The first is a very simple, basic principle: you work. Not only do you work as a student, a researcher, and a scholar, but whenever you step into a classroom you are working. Please don’t fall for the trap of believing that graduate school is a passion project to be completed only by those most committed to their general imiseration. As Bousquet writes in his essay “We Work”:

Despite the injustice and impracticality of the arrangement, large number of young people present themselves to the meat grinder of doctoral study. Most fall away, but a sufficient number persist, of the persisting few, only the tiniest fraction take advantage of tenure to refuse steadily mounting demands. These are questions that corporate managers had been examining for decades with a keen sense of envy. How to emulate the academic workplace and get people to work at a height of intellectual and emotional intensity for fifty or sixty hours a week for bartenders’ wage or less? Is there any way we can get our employees to swoon over their desks, murmuring ‘I love what I do’ in response to response to greater workloads and smaller paychecks? How can get our workers to be like faculty and deny that they work at all?

Identifying your time, attention, scholarship, and teaching with valuable labor, rather than a gift to be perpetually offered in hopes of a future reward of stable work, is essential to realizing that you are not delaying your work experience. Rather, if you are here, you are part of CUNY and you are entitled to certain workplace protections, a grievance process, and benefits through the Professional Staff Congress, which is the exclusive collective bargaining unit for instructional staff. I will leave a more detailed analysis of the relationship between the CUNY/ PSC and graduate students to a future Advocate column because that relationship should be outlined, clarified, and considered. Understanding both the pros and cons of this relationship for students could be a basis of a public forum in the coming months. Still, the presence of the PSC does mark the CUNY experience as somewhat unique. Numerous organizing campaigns are being waged across the country by graduate students and adjunct faculty in hopes of being recognized as workers and having the right to unionize and collectively bargain. This is not to say that the presence of the union solves the issues we’re facing nor adequately represents part-time faculty or those designated as “students” rather than “employees.” Rather, it is just to suggest that incoming students acquaint themselves with the PSC and the rights and benefits they ensure.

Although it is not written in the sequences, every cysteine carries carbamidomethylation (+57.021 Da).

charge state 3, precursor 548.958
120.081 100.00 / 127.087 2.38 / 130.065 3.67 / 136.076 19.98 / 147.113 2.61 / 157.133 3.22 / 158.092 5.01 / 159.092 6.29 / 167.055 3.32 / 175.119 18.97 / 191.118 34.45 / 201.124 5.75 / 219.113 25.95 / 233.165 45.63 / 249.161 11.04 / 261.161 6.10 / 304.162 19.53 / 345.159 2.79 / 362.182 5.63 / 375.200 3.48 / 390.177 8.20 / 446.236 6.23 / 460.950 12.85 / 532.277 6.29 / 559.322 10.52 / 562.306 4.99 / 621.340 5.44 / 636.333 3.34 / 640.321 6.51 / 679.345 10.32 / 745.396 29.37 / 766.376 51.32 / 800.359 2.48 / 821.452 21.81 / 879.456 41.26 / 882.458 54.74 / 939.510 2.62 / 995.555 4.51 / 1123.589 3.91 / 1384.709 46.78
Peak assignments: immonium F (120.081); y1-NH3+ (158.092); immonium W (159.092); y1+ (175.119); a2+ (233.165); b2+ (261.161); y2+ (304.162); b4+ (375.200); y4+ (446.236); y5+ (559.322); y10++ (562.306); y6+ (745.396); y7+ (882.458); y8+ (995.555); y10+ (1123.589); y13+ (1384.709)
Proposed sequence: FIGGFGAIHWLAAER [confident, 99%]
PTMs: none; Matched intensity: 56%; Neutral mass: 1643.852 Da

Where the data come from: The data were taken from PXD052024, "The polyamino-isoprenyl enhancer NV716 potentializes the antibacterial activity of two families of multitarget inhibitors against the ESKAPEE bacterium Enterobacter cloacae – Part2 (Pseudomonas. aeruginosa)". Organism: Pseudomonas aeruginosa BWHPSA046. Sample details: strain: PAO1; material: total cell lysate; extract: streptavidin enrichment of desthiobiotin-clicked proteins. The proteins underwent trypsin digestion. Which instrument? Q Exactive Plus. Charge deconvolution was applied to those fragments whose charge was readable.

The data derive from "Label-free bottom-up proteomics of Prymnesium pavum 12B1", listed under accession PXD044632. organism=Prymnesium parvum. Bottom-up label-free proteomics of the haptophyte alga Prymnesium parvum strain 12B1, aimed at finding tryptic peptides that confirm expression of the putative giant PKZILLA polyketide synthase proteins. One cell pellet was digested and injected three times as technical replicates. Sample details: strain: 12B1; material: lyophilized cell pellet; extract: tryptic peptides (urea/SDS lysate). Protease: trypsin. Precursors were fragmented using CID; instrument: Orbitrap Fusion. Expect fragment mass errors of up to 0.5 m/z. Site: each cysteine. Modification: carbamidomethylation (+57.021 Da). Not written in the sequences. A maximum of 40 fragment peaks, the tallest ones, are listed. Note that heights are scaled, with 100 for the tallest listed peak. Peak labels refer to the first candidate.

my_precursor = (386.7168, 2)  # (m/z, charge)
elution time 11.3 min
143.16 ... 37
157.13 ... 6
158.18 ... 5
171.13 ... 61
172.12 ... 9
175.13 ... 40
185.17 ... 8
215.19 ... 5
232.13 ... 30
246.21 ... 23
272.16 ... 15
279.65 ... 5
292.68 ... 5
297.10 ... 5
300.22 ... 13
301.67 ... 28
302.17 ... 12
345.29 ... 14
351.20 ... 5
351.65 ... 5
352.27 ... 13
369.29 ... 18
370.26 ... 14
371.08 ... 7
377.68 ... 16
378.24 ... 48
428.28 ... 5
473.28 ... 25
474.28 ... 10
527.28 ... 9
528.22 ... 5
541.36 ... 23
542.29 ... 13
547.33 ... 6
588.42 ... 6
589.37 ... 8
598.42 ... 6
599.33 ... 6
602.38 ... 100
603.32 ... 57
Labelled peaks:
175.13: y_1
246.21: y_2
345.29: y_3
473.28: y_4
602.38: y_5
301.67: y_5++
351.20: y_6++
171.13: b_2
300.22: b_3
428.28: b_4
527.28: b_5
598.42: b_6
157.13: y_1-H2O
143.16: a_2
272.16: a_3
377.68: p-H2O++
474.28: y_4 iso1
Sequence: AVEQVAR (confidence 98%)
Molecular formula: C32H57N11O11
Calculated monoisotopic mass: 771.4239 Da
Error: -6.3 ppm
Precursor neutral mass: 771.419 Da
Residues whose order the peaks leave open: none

In addition, students should be aware of the CUNY Adjunct Project, which seeks “to organize its resources for graduate students around two areas: 1) labor issues and concerns, and 2) teaching resources and pedagogy.”  The Adjunct Project holds monthly meetings, coordinates students across campuses, and regularly hosts labor-related events. As bargaining for a new PSC-CUNY contract takes place, the Adjunct Project aims to be an effective liaison between students and the union, providing both information to students, as well as considering new models for organizing.

Still, understanding that both time and energy become limited commodities in graduate school, simply calling for students to “get aware” and “get involved” is really not enough. We also need to embrace a basic sense of solidarity while we are here. While I intend to write more about the challenges of graduate student organizing and the labor market as this Advocate column unfolds, I would like to conclude by emphasizing that what is most at stake in embracing the designation of worker—both personally and collectively—is the power of solidarity or the power of standing together to fight for both immediate improvements, as well as to really consider what our role is in the future of academics. As I write this column, I plan to speak with faculty, particularly junior faculty, across campuses who have been involved in organizing campaigns in order to understand how this experience has shaped not only their perceptions of academic work, but relations of solidarity across and beyond the university. I am hoping to find that solidarity is a better form of care than careerism.

If you are a new student to CUNY and are reading this, I am going to assume that you came not just for the five-year package or the degree, but also for the vibrant community of students, scholars, teachers—and workers. Welcome.